We were thinking of going for something more Oriental-influenced. And then we realised it’s actually not so easy to transplant! For instance, the stresses in the English lyrics don’t match the timescale of the more Oriental-type tunes. It so easily becomes Oriental kitsch, which is fine if that’s the intent for one song or scene – but you can’t do that for the whole musical! We didn’t want to wander into the realm of bad fusion music. So we had to work out what worked for our show. The musical score for Monkey has a Chinese influence, but we’ve also gone for tunefulness and emotion.
You’ve written three pantomimes now. What have you learnt about the tradition in the process?
When I was first asked to write a pantomime, I was very excited. But, as a writer who has to wrestle with something that already has a tradition behind it, you want to break the rules. You don’t want to just write a panto, but to re-write the panto! I wanted to deconstruct it and write a meta-panto! It was the writer’s ego speaking.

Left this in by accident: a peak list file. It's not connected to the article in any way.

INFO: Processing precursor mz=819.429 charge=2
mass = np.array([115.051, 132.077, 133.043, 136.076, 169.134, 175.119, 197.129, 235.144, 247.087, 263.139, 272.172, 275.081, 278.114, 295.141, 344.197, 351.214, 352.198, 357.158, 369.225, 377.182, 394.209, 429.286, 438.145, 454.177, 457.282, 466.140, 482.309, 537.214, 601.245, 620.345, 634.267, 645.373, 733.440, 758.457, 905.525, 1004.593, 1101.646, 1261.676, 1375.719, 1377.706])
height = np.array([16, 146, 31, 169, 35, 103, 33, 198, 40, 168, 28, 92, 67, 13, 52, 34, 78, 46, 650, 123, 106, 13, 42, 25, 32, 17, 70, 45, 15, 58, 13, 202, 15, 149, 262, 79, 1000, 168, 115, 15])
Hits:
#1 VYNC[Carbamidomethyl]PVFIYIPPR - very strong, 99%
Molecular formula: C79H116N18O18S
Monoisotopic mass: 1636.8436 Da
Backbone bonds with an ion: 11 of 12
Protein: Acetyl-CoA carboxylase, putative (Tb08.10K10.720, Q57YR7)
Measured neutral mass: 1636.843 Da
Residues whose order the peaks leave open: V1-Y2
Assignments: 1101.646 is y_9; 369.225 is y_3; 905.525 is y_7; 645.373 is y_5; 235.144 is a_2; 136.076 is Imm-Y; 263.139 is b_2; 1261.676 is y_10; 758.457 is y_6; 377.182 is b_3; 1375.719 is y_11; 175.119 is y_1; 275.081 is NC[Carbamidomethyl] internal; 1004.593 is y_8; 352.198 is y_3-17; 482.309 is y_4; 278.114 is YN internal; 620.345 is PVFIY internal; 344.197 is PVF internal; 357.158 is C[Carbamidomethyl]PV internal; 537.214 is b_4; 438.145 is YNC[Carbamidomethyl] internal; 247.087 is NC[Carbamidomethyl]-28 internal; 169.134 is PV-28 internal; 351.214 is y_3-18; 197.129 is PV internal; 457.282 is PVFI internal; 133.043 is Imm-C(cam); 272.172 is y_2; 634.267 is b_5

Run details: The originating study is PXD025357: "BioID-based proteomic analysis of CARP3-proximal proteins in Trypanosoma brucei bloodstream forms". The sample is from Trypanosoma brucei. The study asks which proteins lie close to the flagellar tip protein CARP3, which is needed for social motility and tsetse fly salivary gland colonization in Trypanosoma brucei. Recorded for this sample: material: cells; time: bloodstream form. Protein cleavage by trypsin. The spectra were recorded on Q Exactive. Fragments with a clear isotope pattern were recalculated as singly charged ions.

So, at first, I wanted to write for the adults in the children, who I thought could be very sophisticated. But there was this very important thing that Ivan taught me: he said, “You’re trying very hard to write for the adults in the kids. How about writing for the kids in the adults?”
That’s when I realised that traditions do exist for a reason. It’s not that I’m trying to be conservative about it, but sometimes, it’s about engaging within the tradition rather than putting yourself out of it and trying to re-sculpt it. With so many of these fairy tales, there is a certain pleasure that comes with the improbable twist that makes everything work out in the end: the happy ending. Where the pantomime is concerned, it really is about entering that world for that period of time and setting aside whatever cynicism you might have.